Sunday, January 23, 2011

game, too

 the computer (white) vs. martineau (black)
"control of the center creates momentum"

summary: in this match, we see how the control of center creates unlimited opportunity.
1. h2-h3                  ...d7-d5
white opens with his rook-pawn, allowing black to take the initiative in controlling the center of the board. 

2. d2-d4                ...Bc8-f5
3. e2-e3                 ...e7-e6
notice how both players have made the same number of moves, yet white's queen-bishop is restricted, while black's developed queen-bishop reinforces control of the center.

4. Ng1-f3               ...c7-c5  
white develops his king-knight, as a prelude to castling.  black plays a delayed version of queen's gambit, and moves his queen-bishop pawn to c-5.  this will allow black to develop his queen-knight, while (if white takes the gambit) allows black to develop his king-bishop as well.

5. Bf1-b5 (check)     ...Nb8-c6
6. Bb5xc6 (check)     ...b7xc6  

white has placed black in check twice in a row, but has nothing to show for it (except an opportunity to castle early).  black has the momentum in the center, and if 7. d4xc5, black will gain more of a stronghold while developing his king-bishop.

7. d4xc5                         ...Bf8xc5
8. 0-0                              ...Ng8-f6
9. g2-g4?                        ...Bf5-g6

white makes a (seemingly) harmless miscue by weakening his king's castle, and black's bishop retreats to safety.  although black can castle on his next move, he might wait -- and take advantage of white's weakened position with a king-side attack.

10. g4-g5?                      ...Nf6-e4

white presses his attack, but black's response creates several problems for white:
  • black's knight at e4 takes a powerful, forward position
  • black's knight also attacks white's advanced king-knight pawn
  • black's queen also attacks white's king-knight pawn, in a "discovered attack"
it is important to note that black's pieces are developed and involved in controlling the centerblack's position allows for freedom of movement, while white has yet to develop his queen-bishop or queen-knightwhite's king-side pawn attack may have been premature.  black's king-rook pawn is one move away from mounting a harmless-looking attack on white's advanced pawn -- but small moves can create huge results.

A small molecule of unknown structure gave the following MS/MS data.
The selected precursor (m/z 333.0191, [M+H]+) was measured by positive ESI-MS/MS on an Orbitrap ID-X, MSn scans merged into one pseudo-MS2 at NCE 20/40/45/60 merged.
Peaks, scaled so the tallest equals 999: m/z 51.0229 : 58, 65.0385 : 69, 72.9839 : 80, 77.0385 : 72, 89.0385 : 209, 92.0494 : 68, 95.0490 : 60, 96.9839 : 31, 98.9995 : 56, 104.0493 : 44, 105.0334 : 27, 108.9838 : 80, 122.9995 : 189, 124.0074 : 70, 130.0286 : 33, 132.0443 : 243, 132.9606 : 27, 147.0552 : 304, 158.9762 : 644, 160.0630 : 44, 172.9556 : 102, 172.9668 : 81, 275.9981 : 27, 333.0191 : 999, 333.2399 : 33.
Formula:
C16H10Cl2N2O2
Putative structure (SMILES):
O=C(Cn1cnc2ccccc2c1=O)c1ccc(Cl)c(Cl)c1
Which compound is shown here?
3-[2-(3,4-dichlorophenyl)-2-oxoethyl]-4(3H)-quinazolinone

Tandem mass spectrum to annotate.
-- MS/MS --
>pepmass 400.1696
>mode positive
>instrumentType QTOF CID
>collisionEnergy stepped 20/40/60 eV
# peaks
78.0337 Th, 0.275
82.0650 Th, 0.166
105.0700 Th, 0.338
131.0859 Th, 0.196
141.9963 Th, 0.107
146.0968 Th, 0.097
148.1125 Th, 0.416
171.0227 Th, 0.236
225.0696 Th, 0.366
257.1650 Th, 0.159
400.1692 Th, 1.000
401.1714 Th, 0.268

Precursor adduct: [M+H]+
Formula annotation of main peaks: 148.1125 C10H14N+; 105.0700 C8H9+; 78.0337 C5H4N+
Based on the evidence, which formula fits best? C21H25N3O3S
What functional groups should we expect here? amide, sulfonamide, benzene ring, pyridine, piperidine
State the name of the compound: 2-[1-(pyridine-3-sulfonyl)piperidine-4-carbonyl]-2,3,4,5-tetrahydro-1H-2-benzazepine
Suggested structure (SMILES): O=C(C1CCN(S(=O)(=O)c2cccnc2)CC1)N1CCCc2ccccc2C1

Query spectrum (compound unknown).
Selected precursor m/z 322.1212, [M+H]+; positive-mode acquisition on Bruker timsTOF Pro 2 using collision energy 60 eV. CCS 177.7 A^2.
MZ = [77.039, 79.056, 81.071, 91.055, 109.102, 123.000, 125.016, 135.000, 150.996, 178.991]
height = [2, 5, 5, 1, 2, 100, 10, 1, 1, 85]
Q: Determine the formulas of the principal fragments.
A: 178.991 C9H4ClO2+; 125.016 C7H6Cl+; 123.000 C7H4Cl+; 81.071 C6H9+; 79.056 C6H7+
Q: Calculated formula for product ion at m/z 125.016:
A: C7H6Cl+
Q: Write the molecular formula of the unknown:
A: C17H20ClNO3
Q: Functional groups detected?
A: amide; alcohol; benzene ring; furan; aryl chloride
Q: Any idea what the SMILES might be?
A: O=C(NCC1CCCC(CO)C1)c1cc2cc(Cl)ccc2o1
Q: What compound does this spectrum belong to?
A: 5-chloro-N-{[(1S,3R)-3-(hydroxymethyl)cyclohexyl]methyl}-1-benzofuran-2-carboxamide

11. h3-h4 -- in an attempt to protect the pawn.  
                            11. ...h7-h6 black begins the attack. 

12. g5xh6 -white would have been better served with 11. N-c3, which would have helped to reduce black's stranglehold on the center. 

                            12. ...Rh8xh6!  (instead of 12. ...pxp).  now black has provided his king-rook with a powerful attack lane, pointed squarely at white's depleted castle.  white has a serious dilemma.
13. Rf1-e1                       ...Bc5-e7
white is overwhelmed, and tries to create an escape route for his kingblack simply steps-up the attack.

14. Re1-e2                     ...Be7xh4
white braces for the inevitable, and black delivers.    one look at the board tells the story:  

black's pieces are developed, synchronized, and synergisticwhite's pieces are restricted, undeveloped, and out of the game.

15. Nf3xh4 -what else can white do?
                       ...Qd8xh4! black patiently saves the development of his queen for the moment of choice -- when she can unleash her power, fully!

16. f2-f3 -white is completely out of options...
                          ...Qh4-h1 (mate)

black's superior development, patience, and control of the center coincide to create a punishing mate.  in the end, white lost because:
  • white failed (at the outset) to bolster his center.
  • white mounted consecutive advances (which might have given him some instant gratification), but he forgot to lay the groundwork for security and stability.
black's momentum resulted from patience.  while it may appear as if black mounted a stunning victory, we look at it as a game that white lost by getting himself into a bad position.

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